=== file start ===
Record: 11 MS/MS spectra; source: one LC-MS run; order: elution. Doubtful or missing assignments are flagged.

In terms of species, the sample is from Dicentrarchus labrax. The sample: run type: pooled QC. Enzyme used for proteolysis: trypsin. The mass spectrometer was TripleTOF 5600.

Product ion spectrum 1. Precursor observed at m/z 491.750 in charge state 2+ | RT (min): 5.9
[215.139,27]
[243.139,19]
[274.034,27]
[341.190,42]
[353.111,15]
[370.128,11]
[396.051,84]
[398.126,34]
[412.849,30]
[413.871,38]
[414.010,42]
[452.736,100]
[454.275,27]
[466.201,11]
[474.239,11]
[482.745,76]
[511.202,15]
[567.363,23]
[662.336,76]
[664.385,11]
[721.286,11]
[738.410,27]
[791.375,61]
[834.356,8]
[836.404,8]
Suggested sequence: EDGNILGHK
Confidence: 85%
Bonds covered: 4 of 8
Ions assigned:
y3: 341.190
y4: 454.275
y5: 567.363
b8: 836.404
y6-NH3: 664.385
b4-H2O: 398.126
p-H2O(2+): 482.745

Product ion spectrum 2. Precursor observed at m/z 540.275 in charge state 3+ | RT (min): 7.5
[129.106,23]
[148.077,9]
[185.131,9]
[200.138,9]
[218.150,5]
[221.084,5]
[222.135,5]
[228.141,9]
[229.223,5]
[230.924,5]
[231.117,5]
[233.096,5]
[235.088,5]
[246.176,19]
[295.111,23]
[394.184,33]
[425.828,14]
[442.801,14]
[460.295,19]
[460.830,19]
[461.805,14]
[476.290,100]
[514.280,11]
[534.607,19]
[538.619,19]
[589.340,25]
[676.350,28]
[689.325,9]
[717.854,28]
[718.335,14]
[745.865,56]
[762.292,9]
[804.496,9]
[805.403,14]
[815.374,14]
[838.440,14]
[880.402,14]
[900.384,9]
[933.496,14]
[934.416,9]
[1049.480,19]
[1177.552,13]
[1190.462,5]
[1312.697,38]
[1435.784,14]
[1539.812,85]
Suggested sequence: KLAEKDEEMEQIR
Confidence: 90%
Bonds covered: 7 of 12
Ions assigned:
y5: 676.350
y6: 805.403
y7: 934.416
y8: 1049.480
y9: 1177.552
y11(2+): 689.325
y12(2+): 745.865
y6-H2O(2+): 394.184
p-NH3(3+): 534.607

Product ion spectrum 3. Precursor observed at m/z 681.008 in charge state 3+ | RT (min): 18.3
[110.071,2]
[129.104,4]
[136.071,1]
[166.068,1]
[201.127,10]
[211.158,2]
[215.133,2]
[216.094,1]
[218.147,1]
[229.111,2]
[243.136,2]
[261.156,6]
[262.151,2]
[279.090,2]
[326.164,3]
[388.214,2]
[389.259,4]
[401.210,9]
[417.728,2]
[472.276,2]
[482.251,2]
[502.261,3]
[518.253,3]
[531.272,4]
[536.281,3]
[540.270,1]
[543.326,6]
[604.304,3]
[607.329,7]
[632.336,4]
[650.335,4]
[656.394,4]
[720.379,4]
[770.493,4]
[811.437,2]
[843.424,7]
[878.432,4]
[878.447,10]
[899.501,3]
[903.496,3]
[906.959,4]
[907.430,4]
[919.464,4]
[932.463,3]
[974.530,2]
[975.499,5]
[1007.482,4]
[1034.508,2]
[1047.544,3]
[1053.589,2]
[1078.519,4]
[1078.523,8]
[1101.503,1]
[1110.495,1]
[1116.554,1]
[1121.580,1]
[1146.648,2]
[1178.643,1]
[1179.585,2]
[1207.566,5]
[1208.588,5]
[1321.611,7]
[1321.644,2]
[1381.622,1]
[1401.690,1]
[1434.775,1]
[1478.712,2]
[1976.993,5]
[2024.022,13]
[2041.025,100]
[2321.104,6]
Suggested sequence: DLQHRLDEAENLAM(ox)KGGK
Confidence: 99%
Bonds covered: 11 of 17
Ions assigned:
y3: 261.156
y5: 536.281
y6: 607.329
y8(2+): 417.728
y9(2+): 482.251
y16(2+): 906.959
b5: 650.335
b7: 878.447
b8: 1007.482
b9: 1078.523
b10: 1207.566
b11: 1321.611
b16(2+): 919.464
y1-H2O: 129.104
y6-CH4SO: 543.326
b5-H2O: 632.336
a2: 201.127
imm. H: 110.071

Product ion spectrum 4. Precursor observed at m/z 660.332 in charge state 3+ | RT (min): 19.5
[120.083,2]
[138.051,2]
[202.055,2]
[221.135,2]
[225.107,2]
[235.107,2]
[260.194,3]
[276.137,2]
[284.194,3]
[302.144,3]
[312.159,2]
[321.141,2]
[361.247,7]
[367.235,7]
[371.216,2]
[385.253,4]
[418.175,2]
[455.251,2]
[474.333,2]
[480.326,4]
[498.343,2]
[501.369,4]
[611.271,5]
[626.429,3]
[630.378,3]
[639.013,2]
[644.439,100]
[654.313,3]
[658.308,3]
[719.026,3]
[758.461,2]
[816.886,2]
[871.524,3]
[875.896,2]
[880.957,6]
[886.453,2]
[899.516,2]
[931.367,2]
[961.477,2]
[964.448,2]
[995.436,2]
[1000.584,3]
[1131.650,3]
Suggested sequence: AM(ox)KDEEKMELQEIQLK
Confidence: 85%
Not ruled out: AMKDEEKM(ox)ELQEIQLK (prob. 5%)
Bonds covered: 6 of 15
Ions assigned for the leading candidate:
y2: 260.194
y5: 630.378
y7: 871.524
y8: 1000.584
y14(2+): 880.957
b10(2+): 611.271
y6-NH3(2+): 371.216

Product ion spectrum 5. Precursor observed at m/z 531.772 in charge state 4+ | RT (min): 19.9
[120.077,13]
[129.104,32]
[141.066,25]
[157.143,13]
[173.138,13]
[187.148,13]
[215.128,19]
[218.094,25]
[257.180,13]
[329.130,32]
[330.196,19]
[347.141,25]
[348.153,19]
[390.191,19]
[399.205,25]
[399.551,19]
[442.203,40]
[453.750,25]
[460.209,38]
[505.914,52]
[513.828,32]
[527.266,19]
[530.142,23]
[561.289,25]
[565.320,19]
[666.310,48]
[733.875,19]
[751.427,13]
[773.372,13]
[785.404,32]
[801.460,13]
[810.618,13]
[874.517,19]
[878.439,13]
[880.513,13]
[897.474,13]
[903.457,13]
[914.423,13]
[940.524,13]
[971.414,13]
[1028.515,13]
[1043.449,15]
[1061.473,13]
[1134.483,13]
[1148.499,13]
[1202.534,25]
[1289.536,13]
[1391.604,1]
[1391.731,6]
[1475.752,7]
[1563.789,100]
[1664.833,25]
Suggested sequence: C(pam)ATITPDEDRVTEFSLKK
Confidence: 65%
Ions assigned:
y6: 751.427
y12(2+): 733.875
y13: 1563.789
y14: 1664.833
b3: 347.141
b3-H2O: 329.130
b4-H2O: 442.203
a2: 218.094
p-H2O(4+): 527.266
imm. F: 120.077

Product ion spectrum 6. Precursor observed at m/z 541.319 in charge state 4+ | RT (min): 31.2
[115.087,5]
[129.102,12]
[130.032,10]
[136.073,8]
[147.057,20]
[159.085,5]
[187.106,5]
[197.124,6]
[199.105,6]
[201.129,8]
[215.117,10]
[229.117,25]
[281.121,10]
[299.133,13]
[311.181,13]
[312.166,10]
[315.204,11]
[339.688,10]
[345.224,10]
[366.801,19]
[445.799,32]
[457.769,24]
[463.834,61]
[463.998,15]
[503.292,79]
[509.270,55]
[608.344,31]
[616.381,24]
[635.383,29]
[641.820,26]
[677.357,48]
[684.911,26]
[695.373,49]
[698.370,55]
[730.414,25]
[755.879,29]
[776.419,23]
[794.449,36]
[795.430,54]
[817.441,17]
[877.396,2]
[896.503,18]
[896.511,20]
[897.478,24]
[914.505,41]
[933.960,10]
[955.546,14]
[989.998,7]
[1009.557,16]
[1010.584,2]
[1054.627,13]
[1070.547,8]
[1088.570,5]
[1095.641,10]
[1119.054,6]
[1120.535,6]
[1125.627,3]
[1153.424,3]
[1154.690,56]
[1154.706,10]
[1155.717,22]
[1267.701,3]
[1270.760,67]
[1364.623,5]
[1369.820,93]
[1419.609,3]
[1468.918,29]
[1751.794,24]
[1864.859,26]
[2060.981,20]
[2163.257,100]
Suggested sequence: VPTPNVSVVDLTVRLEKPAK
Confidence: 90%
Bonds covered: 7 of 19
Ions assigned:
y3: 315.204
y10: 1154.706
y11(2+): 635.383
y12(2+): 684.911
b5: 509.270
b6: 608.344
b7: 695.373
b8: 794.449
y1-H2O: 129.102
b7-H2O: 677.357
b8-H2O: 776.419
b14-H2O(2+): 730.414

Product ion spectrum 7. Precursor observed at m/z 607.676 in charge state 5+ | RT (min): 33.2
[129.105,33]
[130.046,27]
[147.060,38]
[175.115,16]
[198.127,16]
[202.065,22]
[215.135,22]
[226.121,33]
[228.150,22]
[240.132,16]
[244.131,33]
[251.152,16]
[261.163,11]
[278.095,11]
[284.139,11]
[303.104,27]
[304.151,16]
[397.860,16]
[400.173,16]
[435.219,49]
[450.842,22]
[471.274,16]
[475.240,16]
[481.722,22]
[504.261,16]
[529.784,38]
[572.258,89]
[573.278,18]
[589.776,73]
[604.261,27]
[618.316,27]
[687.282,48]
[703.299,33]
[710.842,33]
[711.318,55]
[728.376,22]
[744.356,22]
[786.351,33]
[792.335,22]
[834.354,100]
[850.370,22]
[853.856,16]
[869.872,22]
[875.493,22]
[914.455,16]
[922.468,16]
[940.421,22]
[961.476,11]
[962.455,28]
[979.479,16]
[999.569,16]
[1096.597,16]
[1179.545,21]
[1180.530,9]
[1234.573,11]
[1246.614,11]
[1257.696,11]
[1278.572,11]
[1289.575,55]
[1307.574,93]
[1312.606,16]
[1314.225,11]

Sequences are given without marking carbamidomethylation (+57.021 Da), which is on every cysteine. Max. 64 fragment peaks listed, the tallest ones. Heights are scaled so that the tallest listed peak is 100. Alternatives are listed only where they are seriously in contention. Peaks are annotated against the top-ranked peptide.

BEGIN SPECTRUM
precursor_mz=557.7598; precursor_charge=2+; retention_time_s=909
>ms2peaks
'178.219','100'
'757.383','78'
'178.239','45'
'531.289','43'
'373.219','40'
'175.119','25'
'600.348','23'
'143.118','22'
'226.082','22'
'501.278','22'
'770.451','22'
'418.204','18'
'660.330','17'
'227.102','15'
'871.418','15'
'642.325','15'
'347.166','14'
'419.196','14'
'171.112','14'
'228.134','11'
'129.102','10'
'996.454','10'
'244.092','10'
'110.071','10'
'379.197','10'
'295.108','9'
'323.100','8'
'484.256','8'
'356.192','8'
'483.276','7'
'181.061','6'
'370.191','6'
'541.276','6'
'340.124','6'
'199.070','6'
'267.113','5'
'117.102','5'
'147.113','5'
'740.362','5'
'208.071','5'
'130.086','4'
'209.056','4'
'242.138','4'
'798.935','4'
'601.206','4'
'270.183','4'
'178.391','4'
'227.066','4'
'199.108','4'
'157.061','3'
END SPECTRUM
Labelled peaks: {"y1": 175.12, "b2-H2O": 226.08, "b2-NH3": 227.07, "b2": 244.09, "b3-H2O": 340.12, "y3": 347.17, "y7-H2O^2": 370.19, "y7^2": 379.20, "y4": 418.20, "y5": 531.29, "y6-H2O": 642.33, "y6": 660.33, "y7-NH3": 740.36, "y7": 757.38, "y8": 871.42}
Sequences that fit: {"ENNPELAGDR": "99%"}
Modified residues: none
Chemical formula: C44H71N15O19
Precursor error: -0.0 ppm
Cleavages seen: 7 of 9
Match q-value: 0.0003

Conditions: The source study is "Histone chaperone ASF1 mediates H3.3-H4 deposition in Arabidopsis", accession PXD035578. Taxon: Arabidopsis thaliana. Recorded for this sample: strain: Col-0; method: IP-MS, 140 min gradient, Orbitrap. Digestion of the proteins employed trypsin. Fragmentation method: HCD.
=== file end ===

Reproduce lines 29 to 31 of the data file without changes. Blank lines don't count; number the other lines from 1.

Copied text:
Suggested sequence: EDGNILGHK
Confidence: 85%
Bonds covered: 4 of 8